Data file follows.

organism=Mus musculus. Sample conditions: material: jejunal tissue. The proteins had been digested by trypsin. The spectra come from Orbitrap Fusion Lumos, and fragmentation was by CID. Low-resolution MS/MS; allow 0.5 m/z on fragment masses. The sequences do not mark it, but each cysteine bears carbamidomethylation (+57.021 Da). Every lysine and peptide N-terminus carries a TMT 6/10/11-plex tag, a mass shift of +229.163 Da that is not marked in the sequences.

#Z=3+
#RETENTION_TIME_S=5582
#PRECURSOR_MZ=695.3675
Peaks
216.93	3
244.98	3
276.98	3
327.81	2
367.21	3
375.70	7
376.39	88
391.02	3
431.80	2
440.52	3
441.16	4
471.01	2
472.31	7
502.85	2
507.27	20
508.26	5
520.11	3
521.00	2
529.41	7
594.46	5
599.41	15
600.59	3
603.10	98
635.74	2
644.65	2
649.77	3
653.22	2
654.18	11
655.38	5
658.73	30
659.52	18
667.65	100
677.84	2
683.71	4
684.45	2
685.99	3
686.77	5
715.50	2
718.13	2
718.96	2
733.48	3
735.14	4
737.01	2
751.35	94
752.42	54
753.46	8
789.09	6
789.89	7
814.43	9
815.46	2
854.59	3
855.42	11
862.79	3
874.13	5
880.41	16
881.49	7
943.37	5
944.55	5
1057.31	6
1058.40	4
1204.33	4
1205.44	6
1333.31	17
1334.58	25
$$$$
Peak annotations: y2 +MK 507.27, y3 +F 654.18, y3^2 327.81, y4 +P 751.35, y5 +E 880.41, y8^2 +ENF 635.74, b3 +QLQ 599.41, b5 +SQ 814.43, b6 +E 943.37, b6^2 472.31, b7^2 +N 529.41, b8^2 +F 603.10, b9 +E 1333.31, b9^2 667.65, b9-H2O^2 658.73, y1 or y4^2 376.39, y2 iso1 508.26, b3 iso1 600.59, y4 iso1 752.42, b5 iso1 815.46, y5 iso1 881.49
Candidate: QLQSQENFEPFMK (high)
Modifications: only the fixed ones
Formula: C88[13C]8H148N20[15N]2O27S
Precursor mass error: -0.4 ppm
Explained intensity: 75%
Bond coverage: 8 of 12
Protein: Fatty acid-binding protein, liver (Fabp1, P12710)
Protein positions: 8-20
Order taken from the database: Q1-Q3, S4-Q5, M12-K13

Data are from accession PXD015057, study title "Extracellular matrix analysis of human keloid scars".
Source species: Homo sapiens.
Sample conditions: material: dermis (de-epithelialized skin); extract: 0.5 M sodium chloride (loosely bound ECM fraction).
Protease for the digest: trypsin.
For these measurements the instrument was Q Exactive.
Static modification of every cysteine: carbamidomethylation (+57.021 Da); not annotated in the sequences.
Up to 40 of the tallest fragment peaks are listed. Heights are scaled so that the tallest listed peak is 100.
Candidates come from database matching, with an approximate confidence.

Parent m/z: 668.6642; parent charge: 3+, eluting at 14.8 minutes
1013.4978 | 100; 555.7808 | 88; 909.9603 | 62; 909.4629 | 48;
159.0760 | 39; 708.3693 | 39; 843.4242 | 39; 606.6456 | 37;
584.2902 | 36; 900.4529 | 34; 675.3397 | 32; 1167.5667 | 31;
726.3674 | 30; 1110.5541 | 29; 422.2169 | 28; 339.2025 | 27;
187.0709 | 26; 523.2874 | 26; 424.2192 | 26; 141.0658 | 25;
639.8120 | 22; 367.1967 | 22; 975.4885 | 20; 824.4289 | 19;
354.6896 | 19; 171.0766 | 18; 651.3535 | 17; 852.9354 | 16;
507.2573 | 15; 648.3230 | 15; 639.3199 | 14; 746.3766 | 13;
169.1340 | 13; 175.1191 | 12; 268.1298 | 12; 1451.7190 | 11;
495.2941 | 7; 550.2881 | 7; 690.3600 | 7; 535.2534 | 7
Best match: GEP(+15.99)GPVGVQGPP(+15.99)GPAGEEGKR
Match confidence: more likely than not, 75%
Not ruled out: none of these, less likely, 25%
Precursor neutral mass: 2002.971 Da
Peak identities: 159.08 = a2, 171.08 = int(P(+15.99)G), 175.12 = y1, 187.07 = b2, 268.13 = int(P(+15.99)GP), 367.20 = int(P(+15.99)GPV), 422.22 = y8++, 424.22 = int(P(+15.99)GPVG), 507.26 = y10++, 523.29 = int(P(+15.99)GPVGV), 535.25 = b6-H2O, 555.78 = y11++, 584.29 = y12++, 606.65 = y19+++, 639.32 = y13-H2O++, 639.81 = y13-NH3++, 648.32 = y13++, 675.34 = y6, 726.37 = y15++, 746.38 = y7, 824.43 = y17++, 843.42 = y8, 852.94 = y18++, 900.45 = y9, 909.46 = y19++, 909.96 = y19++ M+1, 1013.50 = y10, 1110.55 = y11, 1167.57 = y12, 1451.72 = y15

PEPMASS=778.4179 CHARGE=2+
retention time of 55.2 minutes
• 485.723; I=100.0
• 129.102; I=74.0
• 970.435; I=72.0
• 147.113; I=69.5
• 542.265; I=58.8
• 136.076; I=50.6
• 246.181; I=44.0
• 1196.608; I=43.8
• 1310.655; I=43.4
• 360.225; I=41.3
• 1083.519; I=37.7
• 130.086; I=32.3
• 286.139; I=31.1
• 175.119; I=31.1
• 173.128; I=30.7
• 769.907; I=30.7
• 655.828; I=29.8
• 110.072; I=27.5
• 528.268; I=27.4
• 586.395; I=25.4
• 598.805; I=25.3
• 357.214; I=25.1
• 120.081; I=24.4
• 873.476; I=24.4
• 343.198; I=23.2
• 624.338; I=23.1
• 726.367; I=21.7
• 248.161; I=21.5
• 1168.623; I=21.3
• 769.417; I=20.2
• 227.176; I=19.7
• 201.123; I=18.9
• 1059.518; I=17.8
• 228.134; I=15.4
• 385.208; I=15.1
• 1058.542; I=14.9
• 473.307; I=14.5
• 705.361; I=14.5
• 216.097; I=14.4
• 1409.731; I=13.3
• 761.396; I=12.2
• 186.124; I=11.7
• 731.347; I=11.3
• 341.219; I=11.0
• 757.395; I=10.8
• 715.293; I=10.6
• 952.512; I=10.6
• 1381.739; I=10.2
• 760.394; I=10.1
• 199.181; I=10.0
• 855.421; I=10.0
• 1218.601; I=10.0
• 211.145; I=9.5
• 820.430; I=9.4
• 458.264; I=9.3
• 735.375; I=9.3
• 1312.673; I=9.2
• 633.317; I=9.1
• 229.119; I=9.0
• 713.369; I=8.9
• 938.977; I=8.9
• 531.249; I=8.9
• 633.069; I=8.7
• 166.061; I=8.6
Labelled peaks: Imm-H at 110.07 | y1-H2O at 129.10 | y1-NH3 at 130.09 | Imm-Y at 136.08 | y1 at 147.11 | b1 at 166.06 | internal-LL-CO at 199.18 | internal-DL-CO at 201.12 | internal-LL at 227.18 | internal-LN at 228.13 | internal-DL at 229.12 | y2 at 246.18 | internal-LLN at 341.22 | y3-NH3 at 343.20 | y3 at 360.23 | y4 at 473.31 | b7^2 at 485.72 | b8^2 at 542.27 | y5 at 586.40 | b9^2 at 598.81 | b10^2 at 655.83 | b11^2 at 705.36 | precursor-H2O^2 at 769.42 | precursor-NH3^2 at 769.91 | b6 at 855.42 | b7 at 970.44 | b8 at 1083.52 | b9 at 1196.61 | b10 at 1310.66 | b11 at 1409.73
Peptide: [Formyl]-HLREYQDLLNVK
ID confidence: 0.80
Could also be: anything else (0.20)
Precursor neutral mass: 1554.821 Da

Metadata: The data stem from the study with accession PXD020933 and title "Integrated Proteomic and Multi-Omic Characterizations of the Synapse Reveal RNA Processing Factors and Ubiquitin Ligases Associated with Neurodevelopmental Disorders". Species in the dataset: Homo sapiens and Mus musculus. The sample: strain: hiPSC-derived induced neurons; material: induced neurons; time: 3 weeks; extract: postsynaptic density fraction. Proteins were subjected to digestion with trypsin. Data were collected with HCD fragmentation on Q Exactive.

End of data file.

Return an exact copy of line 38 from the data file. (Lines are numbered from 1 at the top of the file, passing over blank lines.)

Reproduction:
677.84	2